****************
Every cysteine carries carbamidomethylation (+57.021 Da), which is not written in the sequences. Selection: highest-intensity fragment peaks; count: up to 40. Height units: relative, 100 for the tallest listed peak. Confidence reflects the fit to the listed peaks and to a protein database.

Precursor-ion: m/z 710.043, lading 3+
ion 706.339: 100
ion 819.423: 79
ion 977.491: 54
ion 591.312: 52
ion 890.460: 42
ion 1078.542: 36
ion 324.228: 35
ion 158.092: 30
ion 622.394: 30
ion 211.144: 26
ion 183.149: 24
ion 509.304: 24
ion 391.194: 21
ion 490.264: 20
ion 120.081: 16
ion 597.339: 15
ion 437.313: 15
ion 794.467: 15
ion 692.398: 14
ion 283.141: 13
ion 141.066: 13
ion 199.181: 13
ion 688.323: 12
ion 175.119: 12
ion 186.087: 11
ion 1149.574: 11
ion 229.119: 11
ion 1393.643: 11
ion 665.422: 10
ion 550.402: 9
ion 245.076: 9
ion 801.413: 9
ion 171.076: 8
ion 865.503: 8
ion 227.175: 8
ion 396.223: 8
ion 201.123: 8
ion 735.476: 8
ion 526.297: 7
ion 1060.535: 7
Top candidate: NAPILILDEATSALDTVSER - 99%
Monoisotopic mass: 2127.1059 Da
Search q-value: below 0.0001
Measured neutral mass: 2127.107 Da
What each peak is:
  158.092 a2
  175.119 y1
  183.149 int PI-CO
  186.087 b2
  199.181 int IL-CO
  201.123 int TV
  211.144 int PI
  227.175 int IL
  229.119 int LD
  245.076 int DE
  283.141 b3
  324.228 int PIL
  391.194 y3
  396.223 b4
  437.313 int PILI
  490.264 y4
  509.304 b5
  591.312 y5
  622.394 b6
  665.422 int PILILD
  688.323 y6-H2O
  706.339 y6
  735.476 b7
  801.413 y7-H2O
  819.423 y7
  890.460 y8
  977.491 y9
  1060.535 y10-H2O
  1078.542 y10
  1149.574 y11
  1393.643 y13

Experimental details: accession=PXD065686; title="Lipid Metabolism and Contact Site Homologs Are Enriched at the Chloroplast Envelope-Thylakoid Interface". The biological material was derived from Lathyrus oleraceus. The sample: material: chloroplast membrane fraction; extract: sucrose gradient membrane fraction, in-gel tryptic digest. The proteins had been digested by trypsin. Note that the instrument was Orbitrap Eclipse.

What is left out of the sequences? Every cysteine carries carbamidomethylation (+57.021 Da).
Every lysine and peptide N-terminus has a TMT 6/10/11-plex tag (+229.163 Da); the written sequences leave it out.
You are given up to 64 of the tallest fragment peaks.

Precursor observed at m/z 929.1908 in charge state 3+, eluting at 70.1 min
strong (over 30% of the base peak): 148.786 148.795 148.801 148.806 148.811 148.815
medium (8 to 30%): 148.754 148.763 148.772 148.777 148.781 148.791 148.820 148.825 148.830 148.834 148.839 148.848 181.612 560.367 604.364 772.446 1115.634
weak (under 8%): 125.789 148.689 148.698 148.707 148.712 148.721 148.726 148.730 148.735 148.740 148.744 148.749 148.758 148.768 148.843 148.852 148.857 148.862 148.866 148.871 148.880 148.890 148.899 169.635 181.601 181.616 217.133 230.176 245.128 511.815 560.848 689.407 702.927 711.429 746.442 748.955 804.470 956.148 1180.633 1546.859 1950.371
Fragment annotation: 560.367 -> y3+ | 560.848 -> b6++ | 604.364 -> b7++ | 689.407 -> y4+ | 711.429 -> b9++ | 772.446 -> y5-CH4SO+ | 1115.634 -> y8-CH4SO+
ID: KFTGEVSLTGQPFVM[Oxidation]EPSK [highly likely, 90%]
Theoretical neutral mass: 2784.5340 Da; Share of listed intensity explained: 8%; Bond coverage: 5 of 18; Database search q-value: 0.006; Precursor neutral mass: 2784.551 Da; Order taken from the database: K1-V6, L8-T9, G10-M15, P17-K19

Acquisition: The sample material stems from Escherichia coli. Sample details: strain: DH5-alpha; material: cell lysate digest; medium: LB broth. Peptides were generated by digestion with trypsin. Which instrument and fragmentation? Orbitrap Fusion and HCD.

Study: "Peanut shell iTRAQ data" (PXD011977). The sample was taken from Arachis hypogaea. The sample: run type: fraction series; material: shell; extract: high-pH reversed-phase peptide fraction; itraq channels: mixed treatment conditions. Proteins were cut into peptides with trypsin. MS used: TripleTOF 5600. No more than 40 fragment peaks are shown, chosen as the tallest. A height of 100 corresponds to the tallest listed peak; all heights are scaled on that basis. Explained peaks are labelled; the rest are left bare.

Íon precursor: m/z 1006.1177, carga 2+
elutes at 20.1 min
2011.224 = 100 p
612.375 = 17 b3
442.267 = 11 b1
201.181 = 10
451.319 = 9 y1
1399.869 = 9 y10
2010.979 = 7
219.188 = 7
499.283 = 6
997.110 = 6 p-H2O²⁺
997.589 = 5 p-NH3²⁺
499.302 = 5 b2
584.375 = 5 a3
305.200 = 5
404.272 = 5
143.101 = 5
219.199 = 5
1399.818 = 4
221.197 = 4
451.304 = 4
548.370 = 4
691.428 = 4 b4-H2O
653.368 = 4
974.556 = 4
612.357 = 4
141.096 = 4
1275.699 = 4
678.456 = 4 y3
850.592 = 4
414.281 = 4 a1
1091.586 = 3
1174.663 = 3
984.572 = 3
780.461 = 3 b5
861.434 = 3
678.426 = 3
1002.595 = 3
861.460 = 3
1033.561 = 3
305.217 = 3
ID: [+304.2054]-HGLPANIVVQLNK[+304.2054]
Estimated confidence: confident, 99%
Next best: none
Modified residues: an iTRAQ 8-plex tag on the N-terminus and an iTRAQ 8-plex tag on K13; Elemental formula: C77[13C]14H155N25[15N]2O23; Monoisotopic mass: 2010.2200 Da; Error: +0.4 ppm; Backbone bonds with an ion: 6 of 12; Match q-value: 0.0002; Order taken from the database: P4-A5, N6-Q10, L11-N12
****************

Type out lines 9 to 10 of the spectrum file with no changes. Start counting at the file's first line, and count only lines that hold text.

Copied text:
ion 324.228: 35
ion 158.092: 30